Eudicot plant-specific sphingolipids determine host selectivity of microbial NLP cytolysins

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Science  15 Dec 2017:
Vol. 358, Issue 6369, pp. 1431-1434
DOI: 10.1126/science.aan6874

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An extra sugar protects

Many microbial pathogens produce proteins that are toxic to the cells that they are targeting. Broad-leaved plants are susceptible to NLP (necrosis and ethylene-inducing peptide 1–like protein) toxins. Lenarčič et al. identified the receptors for NLP toxins to be GIPC (glycosylinositol phosphorylceramide) sphingolipids (see the Perspective by Van den Ackerveken). Their findings reveal why these toxins only attack broad-leaved plants (so-called eudicots): If the sphingolipid carries just two hexoses, as is the case for eudicots, the toxin binds and causes cell lysis. But in monocots with sphingolipids that have three hexoses, the toxin is ineffective.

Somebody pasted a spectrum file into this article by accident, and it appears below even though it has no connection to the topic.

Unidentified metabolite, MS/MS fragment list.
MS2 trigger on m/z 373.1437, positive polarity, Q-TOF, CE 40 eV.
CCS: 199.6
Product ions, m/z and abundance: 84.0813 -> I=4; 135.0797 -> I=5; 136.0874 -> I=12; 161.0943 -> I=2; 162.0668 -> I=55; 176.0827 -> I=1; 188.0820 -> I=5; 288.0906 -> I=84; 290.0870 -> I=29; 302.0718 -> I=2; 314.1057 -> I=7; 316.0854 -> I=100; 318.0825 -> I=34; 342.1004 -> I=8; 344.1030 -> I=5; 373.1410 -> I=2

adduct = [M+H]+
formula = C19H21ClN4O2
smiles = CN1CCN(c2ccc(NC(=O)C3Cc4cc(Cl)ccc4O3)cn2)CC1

Science, this issue p. 1431; see also p. 1383


Necrosis and ethylene-inducing peptide 1–like (NLP) proteins constitute a superfamily of proteins produced by plant pathogenic bacteria, fungi, and oomycetes. Many NLPs are cytotoxins that facilitate microbial infection of eudicot, but not of monocot plants. Here, we report glycosylinositol phosphorylceramide (GIPC) sphingolipids as NLP toxin receptors. Plant mutants with altered GIPC composition were more resistant to NLP toxins. Binding studies and x-ray crystallography showed that NLPs form complexes with terminal monomeric hexose moieties of GIPCs that result in conformational changes within the toxin. Insensitivity to NLP cytolysins of monocot plants may be explained by the length of the GIPC head group and the architecture of the NLP sugar-binding site. We unveil early steps in NLP cytolysin action that determine plant clade-specific toxin selectivity.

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